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Book Chapter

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digital information technologies, information technology, html, world wide web


The Internet has been around since the early 1970s. In the early years, the Internet only supported plain text and using the Internet required users to learn the precise syntax of several computer commands. For example, to send an email to user required users to type the command: mail -s “mail subject” <<< “Mail body.” Most users found this too challenging and the only users on the early Internet were computer science researchers at universities.

This changed in 1989 when Sir Tim Berners Lee proposed and demonstrated an information management system in 1989 based on hyperlinks. Users could click on links to navigate to other pages. By 1993, Tim Berners Lee had specified the first version of HTML, which made information sharing as easy as clicking a link on a page. During December 1992–March 1993, Marc Andreesen (a student) and Eric Bina (a graduate) of the University of Illinois at Urbana-Champaign (UIUC), both working at the National Center for Supercomputing Applications (NCSA) at Urbana-Champaign, built the Mosaic web browser. They also added the “img” tag to html to handle images and released the web browser to the Internet. The browser soon became immensely popular and acquired the status of a killer application that popularized the Internet. Sites like Yahoo offered directories for users to find content on the emerging World Wide Web.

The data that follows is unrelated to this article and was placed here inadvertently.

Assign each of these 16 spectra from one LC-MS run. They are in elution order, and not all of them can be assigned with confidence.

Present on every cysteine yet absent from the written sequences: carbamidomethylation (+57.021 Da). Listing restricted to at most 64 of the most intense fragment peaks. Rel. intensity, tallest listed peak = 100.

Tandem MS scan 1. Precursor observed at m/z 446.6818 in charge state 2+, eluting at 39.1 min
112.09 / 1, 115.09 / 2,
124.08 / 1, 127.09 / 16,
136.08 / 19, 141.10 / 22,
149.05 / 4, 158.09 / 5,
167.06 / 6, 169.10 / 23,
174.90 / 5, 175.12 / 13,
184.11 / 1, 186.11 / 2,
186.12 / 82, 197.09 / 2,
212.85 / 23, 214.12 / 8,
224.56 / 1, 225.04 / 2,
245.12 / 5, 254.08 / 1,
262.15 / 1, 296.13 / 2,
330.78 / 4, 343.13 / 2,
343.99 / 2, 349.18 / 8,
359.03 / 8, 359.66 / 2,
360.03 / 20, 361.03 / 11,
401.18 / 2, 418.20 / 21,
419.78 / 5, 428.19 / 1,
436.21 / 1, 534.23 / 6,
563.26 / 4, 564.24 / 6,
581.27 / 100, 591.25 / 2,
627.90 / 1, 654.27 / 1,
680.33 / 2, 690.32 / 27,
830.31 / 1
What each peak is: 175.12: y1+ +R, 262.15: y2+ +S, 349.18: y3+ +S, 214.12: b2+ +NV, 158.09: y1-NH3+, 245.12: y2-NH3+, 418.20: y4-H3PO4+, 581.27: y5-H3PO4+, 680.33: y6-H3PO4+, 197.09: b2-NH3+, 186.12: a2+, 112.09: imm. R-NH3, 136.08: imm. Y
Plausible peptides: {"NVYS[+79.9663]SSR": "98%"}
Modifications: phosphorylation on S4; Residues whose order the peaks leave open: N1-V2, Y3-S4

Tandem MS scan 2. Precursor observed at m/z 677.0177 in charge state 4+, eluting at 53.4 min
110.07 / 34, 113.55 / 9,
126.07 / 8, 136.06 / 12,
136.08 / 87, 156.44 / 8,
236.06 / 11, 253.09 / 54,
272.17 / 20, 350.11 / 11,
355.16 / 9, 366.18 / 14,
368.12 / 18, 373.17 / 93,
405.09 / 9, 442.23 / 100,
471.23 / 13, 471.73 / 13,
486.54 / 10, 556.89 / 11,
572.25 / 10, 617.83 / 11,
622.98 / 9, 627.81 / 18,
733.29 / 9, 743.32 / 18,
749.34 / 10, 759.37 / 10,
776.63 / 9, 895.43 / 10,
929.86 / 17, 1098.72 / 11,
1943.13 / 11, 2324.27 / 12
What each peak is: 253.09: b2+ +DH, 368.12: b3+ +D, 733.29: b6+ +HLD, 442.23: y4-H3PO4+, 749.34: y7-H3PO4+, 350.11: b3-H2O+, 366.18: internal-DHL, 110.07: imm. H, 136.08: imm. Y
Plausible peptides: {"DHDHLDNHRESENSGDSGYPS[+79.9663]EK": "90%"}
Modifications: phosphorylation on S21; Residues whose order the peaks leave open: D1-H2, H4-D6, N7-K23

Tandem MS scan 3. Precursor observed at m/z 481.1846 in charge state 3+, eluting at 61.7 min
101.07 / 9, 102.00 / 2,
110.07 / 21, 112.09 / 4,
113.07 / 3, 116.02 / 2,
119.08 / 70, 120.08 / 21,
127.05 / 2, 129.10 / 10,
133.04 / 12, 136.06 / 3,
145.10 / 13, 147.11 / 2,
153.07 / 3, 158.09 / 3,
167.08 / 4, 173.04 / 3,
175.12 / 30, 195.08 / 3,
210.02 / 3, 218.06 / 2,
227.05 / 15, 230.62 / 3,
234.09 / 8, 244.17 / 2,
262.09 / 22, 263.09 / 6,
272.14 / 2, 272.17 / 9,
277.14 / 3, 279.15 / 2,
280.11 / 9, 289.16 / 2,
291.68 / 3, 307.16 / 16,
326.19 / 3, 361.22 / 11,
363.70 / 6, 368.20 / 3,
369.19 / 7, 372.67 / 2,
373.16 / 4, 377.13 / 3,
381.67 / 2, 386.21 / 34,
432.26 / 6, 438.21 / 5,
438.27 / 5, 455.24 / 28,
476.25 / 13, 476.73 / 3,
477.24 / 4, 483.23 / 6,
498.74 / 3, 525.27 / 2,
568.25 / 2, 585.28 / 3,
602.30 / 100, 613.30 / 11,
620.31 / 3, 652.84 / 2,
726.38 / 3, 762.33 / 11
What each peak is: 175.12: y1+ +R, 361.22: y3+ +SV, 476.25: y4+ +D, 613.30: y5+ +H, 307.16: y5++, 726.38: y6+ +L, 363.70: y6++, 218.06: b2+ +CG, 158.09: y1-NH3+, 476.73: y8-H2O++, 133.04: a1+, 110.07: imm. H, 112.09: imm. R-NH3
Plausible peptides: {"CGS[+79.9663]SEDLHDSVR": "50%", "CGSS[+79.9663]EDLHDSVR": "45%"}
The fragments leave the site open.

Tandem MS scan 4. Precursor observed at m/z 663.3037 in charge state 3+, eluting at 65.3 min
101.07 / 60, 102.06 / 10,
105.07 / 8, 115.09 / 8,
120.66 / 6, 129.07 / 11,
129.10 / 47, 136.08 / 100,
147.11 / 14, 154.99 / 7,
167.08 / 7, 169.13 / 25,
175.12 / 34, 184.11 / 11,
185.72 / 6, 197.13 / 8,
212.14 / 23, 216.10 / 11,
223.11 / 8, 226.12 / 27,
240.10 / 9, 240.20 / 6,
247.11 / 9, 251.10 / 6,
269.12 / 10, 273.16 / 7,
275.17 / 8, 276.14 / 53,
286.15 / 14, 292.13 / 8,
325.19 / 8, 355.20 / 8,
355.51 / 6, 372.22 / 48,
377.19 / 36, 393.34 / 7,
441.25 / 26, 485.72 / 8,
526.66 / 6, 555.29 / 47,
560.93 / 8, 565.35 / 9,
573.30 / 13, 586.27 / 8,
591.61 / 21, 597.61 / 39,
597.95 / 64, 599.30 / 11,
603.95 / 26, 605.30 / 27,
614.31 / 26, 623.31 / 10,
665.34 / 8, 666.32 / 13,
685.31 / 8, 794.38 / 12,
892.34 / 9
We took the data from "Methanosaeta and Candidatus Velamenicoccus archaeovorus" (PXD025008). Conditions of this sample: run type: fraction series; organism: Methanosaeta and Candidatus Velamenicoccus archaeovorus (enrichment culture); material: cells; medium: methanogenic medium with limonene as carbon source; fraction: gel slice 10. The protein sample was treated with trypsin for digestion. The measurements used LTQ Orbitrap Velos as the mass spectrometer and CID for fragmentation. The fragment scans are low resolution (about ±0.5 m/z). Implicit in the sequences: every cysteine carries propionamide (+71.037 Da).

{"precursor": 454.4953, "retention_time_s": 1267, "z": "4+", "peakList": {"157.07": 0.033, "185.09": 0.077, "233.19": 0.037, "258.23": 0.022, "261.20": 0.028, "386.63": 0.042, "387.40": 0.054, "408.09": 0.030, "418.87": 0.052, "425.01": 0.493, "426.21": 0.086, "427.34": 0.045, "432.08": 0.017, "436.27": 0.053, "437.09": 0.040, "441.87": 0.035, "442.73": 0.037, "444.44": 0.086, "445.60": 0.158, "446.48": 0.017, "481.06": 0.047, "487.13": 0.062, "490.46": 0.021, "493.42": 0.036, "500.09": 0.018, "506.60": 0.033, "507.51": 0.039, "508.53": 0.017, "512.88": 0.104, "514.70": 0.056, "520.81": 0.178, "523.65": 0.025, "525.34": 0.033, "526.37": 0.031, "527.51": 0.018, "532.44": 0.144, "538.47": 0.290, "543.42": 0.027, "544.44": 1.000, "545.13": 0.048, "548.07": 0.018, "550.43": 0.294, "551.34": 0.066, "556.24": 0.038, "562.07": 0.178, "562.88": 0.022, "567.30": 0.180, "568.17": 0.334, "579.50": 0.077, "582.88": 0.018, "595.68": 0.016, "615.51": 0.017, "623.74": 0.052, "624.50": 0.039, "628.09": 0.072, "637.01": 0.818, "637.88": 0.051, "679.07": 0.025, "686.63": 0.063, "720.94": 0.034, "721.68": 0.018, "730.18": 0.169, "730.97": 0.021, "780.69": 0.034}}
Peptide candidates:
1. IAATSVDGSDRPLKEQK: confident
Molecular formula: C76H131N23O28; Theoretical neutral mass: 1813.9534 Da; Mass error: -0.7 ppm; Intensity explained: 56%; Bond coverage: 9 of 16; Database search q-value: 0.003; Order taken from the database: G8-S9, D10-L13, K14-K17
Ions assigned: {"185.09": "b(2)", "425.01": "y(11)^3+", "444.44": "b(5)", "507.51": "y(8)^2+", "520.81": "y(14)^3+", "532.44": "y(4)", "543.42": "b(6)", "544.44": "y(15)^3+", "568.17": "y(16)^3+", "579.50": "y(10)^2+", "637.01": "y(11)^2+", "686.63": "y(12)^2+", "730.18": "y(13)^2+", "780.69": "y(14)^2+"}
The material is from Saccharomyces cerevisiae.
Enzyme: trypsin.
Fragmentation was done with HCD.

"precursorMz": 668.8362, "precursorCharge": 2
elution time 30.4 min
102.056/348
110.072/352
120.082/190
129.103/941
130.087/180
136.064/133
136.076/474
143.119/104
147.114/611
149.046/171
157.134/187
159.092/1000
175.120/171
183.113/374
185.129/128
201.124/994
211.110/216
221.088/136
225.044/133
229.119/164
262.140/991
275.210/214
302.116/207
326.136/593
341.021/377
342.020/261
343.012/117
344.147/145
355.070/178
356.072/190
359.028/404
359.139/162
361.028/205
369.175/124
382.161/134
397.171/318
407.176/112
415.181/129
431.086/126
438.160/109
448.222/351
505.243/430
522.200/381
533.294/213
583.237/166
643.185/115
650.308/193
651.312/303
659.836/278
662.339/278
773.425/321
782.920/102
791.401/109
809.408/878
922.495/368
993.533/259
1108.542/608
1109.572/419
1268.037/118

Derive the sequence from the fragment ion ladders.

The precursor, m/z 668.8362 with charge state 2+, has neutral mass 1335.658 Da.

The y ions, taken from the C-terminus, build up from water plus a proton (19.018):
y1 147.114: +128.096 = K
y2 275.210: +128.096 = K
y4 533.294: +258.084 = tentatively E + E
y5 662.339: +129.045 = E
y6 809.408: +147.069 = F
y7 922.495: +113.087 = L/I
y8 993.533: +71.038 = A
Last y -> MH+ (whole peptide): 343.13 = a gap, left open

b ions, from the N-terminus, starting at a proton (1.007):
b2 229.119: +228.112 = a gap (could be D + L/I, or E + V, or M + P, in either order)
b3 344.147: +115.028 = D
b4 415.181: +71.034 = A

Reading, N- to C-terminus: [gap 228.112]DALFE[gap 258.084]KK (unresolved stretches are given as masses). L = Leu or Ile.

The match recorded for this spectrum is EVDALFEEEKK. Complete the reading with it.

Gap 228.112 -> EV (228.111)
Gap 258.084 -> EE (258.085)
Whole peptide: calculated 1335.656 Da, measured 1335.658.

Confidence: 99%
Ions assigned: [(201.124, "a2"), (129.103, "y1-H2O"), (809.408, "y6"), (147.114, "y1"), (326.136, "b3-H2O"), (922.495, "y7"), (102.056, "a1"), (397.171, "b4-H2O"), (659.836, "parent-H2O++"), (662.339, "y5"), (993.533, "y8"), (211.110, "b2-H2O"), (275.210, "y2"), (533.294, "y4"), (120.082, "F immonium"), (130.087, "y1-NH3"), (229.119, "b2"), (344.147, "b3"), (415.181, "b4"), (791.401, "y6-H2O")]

Since then, the Internet has become increasingly user friendly as HTML has improved, adding support for images and videos. This has made the Internet and World Wide Web a powerful force for information sharing and commerce, no longer limited to specialized users familiar with exotic computer commands. Today over 5 billion people, over 60% of the world’s population, use the Internet, primarily because HTML and related technologies have made it easy, inexpensive, and meaningful for anyone anywhere in the world to access the web.

This chapter introduces HTML, the primary end-user technology used on the web.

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